The Future of the Euro
Europe is an unsafe haven after Trump's victory
Erik Jones / Nov 2016
Photo: Wikimedia Commons
The surprise victory of Donald J. Trump in the United States (US) presidential elections briefly pushed the euro, the Swiss franc, and the Danish kroner up against the dollar. It also pushed down the yields on high quality sovereign debt and it temporarily sent equity markets into the red. This is all to be expected. Like almost everyone, market participants thought Hilary Clinton would gain the White House alongside a predominantly Republican Congress. They placed their bets to take advantage of another four years of competent administration and legislative logjam. A Trump victory upset that calculation. Now those market participants are trying to safeguard their capital until they can get a better sense of what is happening. The assumption is that Europe can act as a safe-haven. Unfortunately, that assumption is mistaken.
Europe's economy is not a good place for investors to hide their assets and the tendency to use Europe as a safe-haven is making matters worse. The reason is different for different parts of the continent. The story for the small countries like Switzerland is straightforward. Whenever international investors use the Swiss currency as a safe-haven, the Swiss franc tends to appreciate in the markets. The only way for the Swiss central bank to fend off that pressure is to push its policy rates ever deeper into negative territory. In turn, those negative interest rates create problems for the Swiss banks. This is a dynamic that the Swiss central bank has experienced for a long time now. So far the effects have been manageable, but any flow of flight capital from the United States to Switzerland will only make matters worse. The same is true for other small north European countries, like Denmark and Sweden.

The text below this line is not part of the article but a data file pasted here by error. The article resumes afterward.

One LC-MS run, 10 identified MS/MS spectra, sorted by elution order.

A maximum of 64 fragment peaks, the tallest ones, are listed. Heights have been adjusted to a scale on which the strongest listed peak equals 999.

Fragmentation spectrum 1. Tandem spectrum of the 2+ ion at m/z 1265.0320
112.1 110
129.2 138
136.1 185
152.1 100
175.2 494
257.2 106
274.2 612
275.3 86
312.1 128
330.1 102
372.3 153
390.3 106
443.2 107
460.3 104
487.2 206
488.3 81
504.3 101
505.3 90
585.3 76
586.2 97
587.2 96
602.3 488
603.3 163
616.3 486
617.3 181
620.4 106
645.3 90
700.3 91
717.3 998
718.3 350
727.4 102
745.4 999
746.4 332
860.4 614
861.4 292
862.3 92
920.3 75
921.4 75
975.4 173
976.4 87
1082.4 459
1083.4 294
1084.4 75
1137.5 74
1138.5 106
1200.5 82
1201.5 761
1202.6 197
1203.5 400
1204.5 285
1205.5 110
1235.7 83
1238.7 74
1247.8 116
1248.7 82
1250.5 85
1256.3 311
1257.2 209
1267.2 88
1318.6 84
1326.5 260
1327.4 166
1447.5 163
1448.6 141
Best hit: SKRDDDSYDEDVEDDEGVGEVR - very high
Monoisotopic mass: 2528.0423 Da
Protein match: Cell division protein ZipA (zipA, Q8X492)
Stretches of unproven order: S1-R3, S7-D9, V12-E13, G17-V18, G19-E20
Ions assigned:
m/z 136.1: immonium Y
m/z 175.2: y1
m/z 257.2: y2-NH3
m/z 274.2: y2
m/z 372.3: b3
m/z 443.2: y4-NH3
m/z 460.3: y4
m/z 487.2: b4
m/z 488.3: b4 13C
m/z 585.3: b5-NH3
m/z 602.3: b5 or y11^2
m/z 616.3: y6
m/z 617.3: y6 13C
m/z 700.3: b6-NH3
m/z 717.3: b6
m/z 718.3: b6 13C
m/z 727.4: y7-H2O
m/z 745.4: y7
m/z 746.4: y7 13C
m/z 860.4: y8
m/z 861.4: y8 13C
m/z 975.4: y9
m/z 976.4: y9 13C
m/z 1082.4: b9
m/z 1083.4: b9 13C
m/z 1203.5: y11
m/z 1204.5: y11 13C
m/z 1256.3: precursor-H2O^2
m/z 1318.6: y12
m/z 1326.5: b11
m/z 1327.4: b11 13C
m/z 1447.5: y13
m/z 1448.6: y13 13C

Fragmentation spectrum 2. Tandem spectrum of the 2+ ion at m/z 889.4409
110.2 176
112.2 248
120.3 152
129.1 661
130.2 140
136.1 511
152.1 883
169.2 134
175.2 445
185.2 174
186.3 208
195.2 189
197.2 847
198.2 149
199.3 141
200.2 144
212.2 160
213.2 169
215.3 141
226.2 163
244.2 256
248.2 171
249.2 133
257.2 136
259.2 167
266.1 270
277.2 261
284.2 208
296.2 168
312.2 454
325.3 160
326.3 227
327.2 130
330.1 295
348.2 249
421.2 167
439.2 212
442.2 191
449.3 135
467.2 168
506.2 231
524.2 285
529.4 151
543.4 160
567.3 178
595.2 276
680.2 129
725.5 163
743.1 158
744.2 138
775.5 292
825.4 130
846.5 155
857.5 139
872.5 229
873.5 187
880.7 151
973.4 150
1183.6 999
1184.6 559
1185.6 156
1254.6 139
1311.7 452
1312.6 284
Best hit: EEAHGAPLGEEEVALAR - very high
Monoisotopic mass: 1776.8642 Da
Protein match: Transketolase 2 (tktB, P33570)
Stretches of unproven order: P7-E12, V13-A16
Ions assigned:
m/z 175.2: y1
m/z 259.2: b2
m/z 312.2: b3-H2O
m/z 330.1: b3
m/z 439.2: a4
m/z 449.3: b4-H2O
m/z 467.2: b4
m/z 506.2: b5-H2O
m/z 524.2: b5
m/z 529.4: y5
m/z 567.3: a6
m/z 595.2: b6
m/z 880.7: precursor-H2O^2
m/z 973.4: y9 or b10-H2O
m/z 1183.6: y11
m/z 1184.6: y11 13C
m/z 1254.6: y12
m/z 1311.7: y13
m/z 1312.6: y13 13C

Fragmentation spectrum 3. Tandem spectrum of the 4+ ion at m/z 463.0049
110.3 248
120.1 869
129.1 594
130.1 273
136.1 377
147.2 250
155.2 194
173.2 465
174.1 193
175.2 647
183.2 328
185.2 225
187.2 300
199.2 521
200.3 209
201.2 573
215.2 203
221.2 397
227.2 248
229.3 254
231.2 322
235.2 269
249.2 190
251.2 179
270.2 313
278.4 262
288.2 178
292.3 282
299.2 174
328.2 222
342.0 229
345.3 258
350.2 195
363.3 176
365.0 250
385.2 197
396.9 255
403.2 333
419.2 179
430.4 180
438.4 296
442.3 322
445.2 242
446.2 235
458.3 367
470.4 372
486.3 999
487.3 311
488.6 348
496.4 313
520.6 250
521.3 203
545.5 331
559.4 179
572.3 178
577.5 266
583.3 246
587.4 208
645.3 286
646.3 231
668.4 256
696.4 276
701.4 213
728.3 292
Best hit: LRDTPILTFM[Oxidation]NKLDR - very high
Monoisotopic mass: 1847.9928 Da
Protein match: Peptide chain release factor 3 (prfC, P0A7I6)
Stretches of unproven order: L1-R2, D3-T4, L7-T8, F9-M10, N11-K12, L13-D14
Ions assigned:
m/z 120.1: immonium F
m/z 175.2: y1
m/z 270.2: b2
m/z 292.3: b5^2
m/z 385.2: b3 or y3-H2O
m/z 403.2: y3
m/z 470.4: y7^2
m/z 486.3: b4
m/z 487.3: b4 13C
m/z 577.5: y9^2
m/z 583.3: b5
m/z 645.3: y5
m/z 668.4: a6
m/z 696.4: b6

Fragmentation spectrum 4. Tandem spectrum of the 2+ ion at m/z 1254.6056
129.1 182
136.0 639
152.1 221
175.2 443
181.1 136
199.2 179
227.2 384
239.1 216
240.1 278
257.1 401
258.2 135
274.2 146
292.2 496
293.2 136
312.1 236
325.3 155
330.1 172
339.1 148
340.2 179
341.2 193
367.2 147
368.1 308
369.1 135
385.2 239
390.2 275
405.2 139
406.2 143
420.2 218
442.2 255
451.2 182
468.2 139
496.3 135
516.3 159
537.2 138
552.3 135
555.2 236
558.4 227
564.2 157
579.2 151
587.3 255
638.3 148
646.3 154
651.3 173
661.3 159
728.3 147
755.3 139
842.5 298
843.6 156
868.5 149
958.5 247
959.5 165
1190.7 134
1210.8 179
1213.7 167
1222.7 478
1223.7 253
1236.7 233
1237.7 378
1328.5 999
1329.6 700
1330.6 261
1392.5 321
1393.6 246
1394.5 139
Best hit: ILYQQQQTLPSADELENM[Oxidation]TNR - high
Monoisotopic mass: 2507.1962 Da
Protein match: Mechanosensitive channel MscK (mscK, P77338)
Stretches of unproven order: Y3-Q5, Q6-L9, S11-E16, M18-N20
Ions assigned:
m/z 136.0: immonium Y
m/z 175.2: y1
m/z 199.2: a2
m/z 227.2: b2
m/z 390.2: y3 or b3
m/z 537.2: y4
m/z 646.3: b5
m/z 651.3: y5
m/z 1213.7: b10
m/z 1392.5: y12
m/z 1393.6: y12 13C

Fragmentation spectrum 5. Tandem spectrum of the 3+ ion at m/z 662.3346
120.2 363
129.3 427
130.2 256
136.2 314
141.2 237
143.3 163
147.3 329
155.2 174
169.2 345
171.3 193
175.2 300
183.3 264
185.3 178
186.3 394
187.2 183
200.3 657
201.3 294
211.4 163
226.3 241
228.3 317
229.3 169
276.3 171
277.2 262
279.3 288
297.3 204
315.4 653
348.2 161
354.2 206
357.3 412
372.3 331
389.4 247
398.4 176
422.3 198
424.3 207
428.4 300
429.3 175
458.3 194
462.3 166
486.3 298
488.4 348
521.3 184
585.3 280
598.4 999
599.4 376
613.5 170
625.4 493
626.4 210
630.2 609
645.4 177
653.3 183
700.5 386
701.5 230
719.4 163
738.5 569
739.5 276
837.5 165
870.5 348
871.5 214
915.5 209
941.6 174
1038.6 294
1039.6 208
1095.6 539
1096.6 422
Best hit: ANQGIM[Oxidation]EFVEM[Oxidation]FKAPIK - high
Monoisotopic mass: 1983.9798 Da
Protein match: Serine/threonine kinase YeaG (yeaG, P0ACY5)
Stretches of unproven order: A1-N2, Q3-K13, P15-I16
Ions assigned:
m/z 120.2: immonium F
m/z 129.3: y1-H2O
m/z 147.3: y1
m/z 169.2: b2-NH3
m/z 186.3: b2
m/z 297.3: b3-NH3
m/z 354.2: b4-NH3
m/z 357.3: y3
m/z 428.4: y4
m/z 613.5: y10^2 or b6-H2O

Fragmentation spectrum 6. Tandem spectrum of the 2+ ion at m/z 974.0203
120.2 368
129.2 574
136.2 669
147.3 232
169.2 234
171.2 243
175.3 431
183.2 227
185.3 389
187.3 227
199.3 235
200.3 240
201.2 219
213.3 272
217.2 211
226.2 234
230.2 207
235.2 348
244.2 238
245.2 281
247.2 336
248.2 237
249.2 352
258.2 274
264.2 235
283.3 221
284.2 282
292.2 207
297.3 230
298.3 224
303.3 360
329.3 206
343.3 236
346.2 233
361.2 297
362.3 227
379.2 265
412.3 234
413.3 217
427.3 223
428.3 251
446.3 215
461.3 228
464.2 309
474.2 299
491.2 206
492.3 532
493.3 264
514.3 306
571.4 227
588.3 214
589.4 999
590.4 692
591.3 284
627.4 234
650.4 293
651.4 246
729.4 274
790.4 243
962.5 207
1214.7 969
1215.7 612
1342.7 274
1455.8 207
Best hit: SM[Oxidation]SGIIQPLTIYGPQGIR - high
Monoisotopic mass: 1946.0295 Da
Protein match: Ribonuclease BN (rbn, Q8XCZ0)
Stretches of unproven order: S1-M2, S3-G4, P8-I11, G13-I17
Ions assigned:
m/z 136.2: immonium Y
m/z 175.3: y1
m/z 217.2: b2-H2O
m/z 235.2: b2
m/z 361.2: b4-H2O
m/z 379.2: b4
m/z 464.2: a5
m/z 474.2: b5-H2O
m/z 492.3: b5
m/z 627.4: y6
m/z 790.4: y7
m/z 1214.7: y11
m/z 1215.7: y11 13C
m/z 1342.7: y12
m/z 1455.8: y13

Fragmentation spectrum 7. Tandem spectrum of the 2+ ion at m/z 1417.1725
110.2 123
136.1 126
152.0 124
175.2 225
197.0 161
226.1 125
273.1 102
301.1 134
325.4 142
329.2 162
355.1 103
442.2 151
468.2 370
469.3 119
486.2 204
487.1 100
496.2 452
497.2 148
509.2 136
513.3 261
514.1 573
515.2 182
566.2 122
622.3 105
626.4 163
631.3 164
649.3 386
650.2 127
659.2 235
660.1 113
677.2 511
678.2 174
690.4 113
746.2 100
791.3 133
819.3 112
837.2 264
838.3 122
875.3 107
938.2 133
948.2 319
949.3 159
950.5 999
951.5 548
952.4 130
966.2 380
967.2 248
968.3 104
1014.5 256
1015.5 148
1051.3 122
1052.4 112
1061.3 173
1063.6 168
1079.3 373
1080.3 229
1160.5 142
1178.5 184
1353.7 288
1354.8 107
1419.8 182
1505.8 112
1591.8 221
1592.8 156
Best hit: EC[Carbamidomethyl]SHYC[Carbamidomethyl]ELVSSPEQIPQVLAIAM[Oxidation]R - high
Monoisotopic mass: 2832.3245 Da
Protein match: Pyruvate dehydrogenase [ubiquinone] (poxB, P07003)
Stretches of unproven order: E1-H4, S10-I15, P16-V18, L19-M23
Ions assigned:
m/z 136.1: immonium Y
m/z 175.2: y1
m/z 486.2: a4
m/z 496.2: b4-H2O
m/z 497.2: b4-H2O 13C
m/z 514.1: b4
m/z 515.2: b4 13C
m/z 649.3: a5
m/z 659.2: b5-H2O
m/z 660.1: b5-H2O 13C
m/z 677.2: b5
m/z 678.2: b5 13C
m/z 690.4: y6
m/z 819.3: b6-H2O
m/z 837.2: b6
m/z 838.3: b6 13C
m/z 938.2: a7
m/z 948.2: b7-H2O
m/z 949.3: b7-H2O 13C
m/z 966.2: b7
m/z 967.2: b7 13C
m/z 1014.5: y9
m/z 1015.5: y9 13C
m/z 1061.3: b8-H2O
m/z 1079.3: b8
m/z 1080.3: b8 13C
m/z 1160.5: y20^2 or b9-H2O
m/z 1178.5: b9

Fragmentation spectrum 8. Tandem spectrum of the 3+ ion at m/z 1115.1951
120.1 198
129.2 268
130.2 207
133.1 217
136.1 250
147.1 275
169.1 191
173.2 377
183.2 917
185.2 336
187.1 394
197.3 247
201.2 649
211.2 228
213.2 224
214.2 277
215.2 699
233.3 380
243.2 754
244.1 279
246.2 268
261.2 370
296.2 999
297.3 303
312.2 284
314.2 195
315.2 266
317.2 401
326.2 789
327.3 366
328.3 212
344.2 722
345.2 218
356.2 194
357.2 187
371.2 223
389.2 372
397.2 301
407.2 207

Within the euro area, the problem has to do with the European Central Bank's (ECB) large scale asset purchasing programme. That program hinges on the ECB's ability to buy high-quality assets in relatively strict proportions according to their country of origin and at prices low enough to ensure that the ECB will not take a loss on its purchases. The implication is that the ECB needs to buy approximately EUR 1.4 in assets from Germany for every EUR 1.0 worth of assets from Italy. Given the high price of safe German assets in the market, finding enough for the ECB to purchase has become an increasing problem. Once again, any purchases made by US investors will only make that problem worse.
Additional demand for euro-denominated assets will also put upward pressure on the euro-dollar exchange rate. This constitutes a source of monetary tightening for the euro area. Yet the whole reason the ECB is purchasing assets is to make monetary policy looser. This means that the ECB will have to find some way to add more stimulus. This is going to be challenging given the constraints on the large-scale asset purchasing programme. There are few other instruments left in the mix. The ECB already charges banks for holding their deposits and it has offered banks targeted long-term refinancing opportunities at negative rates of interest if they use the money they borrow to lend to the non-financial sector. So far this policy mix has had only a limited (if still positive) effect.